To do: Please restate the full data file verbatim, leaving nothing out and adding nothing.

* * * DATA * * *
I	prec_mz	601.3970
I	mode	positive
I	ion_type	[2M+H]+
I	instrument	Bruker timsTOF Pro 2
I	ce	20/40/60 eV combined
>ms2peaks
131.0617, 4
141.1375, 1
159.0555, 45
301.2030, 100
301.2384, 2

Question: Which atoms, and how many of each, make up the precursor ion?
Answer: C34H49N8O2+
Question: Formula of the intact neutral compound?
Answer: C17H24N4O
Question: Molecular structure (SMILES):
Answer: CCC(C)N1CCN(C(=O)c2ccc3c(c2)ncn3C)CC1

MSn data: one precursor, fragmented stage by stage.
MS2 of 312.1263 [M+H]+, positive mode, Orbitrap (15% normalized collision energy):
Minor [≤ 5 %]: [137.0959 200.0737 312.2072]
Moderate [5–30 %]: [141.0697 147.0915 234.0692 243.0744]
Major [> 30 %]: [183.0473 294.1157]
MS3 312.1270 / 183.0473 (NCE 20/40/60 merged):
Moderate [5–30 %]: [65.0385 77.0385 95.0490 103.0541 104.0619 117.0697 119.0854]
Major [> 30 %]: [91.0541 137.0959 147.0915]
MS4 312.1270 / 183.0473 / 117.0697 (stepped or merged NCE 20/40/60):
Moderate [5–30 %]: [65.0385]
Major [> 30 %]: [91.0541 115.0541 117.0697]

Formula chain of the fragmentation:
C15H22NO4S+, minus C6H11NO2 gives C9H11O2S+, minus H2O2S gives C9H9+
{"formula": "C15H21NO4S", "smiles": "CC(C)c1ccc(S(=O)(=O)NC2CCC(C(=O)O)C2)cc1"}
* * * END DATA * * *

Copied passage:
I	prec_mz	601.3970
I	mode	positive
I	ion_type	[2M+H]+
I	instrument	Bruker timsTOF Pro 2
I	ce	20/40/60 eV combined
>ms2peaks
131.0617, 4
141.1375, 1
159.0555, 45
301.2030, 100
301.2384, 2

Question: Which atoms, and how many of each, make up the precursor ion?
Answer: C34H49N8O2+
Question: Formula of the intact neutral compound?
Answer: C17H24N4O
Question: Molecular structure (SMILES):
Answer: CCC(C)N1CCN(C(=O)c2ccc3c(c2)ncn3C)CC1

MSn data: one precursor, fragmented stage by stage.
MS2 of 312.1263 [M+H]+, positive mode, Orbitrap (15% normalized collision energy):
Minor [≤ 5 %]: [137.0959 200.0737 312.2072]
Moderate [5–30 %]: [141.0697 147.0915 234.0692 243.0744]
Major [> 30 %]: [183.0473 294.1157]
MS3 312.1270 / 183.0473 (NCE 20/40/60 merged):
Moderate [5–30 %]: [65.0385 77.0385 95.0490 103.0541 104.0619 117.0697 119.0854]
Major [> 30 %]: [91.0541 137.0959 147.0915]
MS4 312.1270 / 183.0473 / 117.0697 (stepped or merged NCE 20/40/60):
Moderate [5–30 %]: [65.0385]
Major [> 30 %]: [91.0541 115.0541 117.0697]

Formula chain of the fragmentation:
C15H22NO4S+, minus C6H11NO2 gives C9H11O2S+, minus H2O2S gives C9H9+
{"formula": "C15H21NO4S", "smiles": "CC(C)c1ccc(S(=O)(=O)NC2CCC(C(=O)O)C2)cc1"}